Cowichan-Recyclists-Makaria-Farm[February 15 update: Makaria Farm has partnered with Cowichan Recyclists to pilot bicycle delivery of CSA bags in summer 2013 to homes and businesses in downtown Duncan! Please click here for details ...]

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Grow Your Own Garlic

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Love garlic? Try growing your own! Garlic doesn’t need to be watered, deer don’t eat it and, if you treat your plants to some mulch, weeding isn’t a big issue either. Here’s what you do: Step 1: Get Your Seed … Continue reading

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McLeod Family Salsa Recipe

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A good salsa recipe can be hard to find, so here’s ours. We’ve eaten entire jars in a single sitting. Combine in a very large pot: 3 cups chopped onions 3/4 cup chopped sweet peppers 6 chopped hot peppers 1 … Continue reading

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We grow 10+ different kinds of tomatoes at Makaria Farm, from cherry tomatoes to heirlooms to traditional red slicers. When we choose which tomato varieties to grow each year, we prioritize flavour over ship-ability and aesthetics. If you spy an … Continue reading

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Fresh Beans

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When it’s bean season, watch out: they are abundant! Luckily, there are many ways to make the most of the harvest. These snappy treats are delicious raw as well as cooked, and can even be pickled for off-season enjoyment. Fresh … Continue reading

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There are thousands of potato varieties grown around the world, and it can be exciting to see (and taste!) the differences when you use different potatoes in your everyday recipes. In addition to baking, roasting or lightly boiling potatoes, two … Continue reading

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Think of leeks as a super-tasty onion. They can be used instead of (or in addition to) onions in any meal, or can be cleaned, cut up and BBQed or sautéed and served as their own delicious side dish. Leek … Continue reading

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The classic recipe for this staple vegetable is to steam it and serve it with cheese sauce, or to serve it raw with veggies and dip, but cauliflower can do much more. Try steaming or boiling the florets until they’re … Continue reading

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Three cheers for cabbage! It fueled the workers who built the Great Wall of China, kept seafaring explorers from getting scurvy, and is jam-packed with vitamin C. If you have an older cabbage hiding in your fridge, just peel off … Continue reading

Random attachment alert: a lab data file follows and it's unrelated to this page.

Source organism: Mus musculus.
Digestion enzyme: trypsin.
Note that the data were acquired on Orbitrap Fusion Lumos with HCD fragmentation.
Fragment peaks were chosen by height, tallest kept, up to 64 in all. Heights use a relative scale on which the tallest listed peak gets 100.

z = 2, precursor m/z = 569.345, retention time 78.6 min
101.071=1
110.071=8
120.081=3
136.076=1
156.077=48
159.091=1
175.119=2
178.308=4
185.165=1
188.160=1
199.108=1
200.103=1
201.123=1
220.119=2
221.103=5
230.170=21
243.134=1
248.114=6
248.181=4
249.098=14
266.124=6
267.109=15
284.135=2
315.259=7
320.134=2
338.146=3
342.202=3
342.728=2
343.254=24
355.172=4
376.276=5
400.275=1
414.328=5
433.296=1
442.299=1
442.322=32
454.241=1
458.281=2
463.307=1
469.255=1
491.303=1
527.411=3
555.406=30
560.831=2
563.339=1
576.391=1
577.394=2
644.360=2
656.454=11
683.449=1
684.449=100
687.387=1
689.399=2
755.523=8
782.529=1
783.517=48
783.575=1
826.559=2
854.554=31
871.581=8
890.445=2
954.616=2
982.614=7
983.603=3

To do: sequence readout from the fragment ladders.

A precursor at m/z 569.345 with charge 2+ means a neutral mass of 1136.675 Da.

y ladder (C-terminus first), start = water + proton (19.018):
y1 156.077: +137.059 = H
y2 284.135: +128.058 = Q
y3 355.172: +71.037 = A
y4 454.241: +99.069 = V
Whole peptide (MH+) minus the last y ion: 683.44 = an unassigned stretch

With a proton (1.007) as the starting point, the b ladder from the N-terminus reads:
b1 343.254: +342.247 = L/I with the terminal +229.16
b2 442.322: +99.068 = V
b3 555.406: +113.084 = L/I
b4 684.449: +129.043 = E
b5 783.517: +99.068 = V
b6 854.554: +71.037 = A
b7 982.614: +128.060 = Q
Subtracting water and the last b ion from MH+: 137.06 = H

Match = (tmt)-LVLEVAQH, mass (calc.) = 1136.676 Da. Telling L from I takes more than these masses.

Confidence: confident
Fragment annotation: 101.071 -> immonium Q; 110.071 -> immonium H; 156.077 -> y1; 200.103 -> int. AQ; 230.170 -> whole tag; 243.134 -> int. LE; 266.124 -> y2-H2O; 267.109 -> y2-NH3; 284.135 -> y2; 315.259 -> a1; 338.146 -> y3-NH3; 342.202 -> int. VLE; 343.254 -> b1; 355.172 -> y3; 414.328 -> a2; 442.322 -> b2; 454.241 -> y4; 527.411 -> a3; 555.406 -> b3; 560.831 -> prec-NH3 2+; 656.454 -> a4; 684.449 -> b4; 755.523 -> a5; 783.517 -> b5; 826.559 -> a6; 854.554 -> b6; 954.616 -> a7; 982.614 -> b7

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Fresh-pulled Garlic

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We pull our garlic plants in June/July. Fresh, “uncured” garlic is moister than the usual “cured” garlic, but can be crushed, baked, diced, etc. just like normal garlic. Storage Store your garlic plant in a cool, drafty place, ideally out … Continue reading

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Cut off the stems and green tops, leaving up to 1” of stem on the beet bulb. Refrigerate the greens in a closed bag until you steam or stirfry them for dinner. Store your beet bulbs with the root tips … Continue reading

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Lettuce Wraps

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Big, beautiful lettuce leaves are a perfect replacement for taco shells or tortillas, especially if you’re striving to eat more vegetables (and less corn or wheat). Once prepared, all your ingredients can be kept in the fridge and brought out … Continue reading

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Here are two ways to incorporate healthy kale leaves into your menu aside from the usual steam or sauté methods: First … 1. Rinse/wash your kale leaves. (If the stems are thick, pull them off and sauté them separately.) Dry … Continue reading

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Abundant and versatile, zucchini are a mainstay of summer eating. Our default recipe is to sauté sliced zucchini with crushed or minced garlic cloves and a little oil/butter: it’s a delicious, easy side dish for breakfast, lunch or dinner. Other … Continue reading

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Leafy Greens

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Kale, Chard, Spinach, Beet Tops, Etc … Here’s an easy recipe that applies to pretty much any leafy green: 1. Cut off the stems if they’re denser than the leaves and eat these separately (sautéed or roasted, or chopped and … Continue reading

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If you enjoy anise or black licorice, fennel is your vegetable. The foliage is especially aromatic and flavourful, although the bulb is more often the star in the kitchen. Fennel is a wonderful ingredient in soup (try it with leeks, … Continue reading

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Kohlrabi is one of the strangest looking and least known vegetables, but it’s well worth getting to know. While the leaves and stems can be cooked and eaten, the highlight is the bulb. Before biting in to the bulb, peel … Continue reading